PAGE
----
How could Cambridge fund a programme of joint activities bringing together local school children and college students with the thousands of students from abroad that come here for courses?
TL:DR – Exploring if Cambridge could introduce a voluntary 1% levy on the profits of all of the private colleges in and around Cambridge to fund a comprehensive programme of events and activities that bring together local children and young people with those that come here to undertake short to medium-length courses at private colleges in Cambridge.
“Why not make it compulsory?”
No legal powers to do so – it would require an Act of Parliament to bring in something like this. A snowflake is more likely to survive inside an active volcano than the chances of The Treasury relinquishing such tax-raising powers to local councils. The culture of The Treasury and ministers that work with them is not one to relinquish powers on taxation and spending.
“Hang on – what’s the problem we’re trying to solve here?”
The issue as I see it is that young people from across the world are coming to Cambridge for their courses, and are socialising with each other in a bubble that seems to exclude locals of the same age. There are a number of things that come to mind:
- Some of the friendships started up on such courses can last a very long time – ones that can extend into the world of work later on, and our young people are missing out on this
- The price of studying in Cambridge is not cheap – thus we have created an exclusive bubble in our city that our young people don’t have access to
- Students coming to Cambridge studying at these institutions only get to experience a limited side of Cambridge
- Our young people miss out on the cultural exchanges that they could otherwise benefit from – especially as most of the people coming to study here are not from countries on the traditional ‘exchange students’ circuit
“Why would any private institution voluntary hand over their profits or turnover for such a scheme?”
In part it depends on the values that such colleges want to have, and what role they see themselves as having in the life of Cambridge. For the more responsible ones, having such a scheme like this – a city-wide one, would be of huge benefit to them. As well as having the positive publicity of being a civically-minded institution, such a scheme would benefit from economies of scale and also take much of the administrative arrangements of running such a scheme out of their hands, ensuring they concentrate on what they specialise in. Furthermore, the more difficult part of the work – outreach to young people in and around Cambridge – is done for them as part of the scheme.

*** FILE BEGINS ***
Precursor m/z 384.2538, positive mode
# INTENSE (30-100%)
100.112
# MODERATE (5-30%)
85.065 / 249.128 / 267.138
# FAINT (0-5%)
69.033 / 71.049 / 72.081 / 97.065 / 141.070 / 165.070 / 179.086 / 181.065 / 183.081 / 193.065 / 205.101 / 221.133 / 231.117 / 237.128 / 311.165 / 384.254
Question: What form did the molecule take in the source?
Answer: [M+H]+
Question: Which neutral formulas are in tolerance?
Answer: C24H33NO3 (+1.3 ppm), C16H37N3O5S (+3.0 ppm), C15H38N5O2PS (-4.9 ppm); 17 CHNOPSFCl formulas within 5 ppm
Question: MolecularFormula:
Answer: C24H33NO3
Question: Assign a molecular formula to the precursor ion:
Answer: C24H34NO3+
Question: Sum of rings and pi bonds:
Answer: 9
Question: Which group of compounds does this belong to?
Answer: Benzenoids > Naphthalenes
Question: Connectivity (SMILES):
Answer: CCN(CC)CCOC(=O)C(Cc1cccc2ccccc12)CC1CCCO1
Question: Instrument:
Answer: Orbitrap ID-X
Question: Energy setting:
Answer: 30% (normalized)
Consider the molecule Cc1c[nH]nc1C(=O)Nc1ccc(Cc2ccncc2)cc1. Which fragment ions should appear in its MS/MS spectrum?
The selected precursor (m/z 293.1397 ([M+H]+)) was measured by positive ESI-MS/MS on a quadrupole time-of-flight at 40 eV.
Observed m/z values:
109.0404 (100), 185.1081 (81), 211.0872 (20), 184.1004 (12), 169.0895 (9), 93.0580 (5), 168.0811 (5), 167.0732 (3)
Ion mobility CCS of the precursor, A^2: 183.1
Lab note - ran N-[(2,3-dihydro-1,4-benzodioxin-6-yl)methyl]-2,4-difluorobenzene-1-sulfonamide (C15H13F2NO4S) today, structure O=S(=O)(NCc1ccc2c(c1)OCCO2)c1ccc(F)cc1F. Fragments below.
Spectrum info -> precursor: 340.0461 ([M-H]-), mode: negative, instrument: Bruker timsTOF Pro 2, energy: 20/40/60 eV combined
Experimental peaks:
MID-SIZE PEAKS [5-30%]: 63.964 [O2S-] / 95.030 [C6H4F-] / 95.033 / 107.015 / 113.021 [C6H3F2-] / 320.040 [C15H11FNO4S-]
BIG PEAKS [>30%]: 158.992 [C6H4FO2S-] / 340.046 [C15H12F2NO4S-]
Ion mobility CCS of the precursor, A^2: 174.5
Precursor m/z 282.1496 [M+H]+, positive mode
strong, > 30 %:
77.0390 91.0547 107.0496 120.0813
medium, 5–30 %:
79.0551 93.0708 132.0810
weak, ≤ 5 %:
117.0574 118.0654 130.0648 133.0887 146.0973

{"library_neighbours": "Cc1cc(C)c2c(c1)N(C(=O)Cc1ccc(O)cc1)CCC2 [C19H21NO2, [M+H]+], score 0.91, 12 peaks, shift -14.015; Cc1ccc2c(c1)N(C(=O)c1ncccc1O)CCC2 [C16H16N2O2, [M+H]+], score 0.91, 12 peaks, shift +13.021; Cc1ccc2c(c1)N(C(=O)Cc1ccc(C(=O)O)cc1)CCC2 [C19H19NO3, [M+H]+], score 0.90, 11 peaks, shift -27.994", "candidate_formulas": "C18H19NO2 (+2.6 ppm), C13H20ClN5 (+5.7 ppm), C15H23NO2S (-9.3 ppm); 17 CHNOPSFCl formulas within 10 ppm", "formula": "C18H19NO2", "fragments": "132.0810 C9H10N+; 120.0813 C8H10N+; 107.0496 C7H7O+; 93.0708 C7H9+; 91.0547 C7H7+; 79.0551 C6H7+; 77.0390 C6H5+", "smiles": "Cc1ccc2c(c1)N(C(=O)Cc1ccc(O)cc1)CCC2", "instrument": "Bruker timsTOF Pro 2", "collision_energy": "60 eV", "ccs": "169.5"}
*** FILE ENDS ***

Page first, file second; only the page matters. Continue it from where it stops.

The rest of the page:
As a city-wide scheme, it also means that no one institutions disproportionately benefits over others – while at the same time not being part of it means that not only do their students lose out, their competitors will have an advantage over them.
Benefits for Cambridge state schools
I’ve lost count of the number of times people have told me that the biggest barrier to engaging with young people is the school receptionist. Short of sacking an entire cohort of school receptionists (who collectively may not be where the root of the problem is) which may sound tempting to those frustrated by them, a better and less disruptive method would be to set up a city-wide function that takes the complexity and delivery out of the hands of schools – similar to what Form the Future does brilliantly for careers outreach in & around Cambridge for our young people.
For young people in Cambridge, the benefits for them as well as having something to do, would also be the free access to a host of leisure facilities that might otherwise be inaccessible to them – eg on costs grounds. For sports and arts activities alone this could be transformative for many of them – thinking on physical and mental health benefits amongst other things. It may also help reduce some of the crime and anti-social behaviour rates if those at risk have something to both divert their attention and also make them more familiar with those that come here and study. I’ve lost track of the number of depressing reports of visitors being the victims of crime. One for our Police and Crime Commissioner to look at?
Food for thought…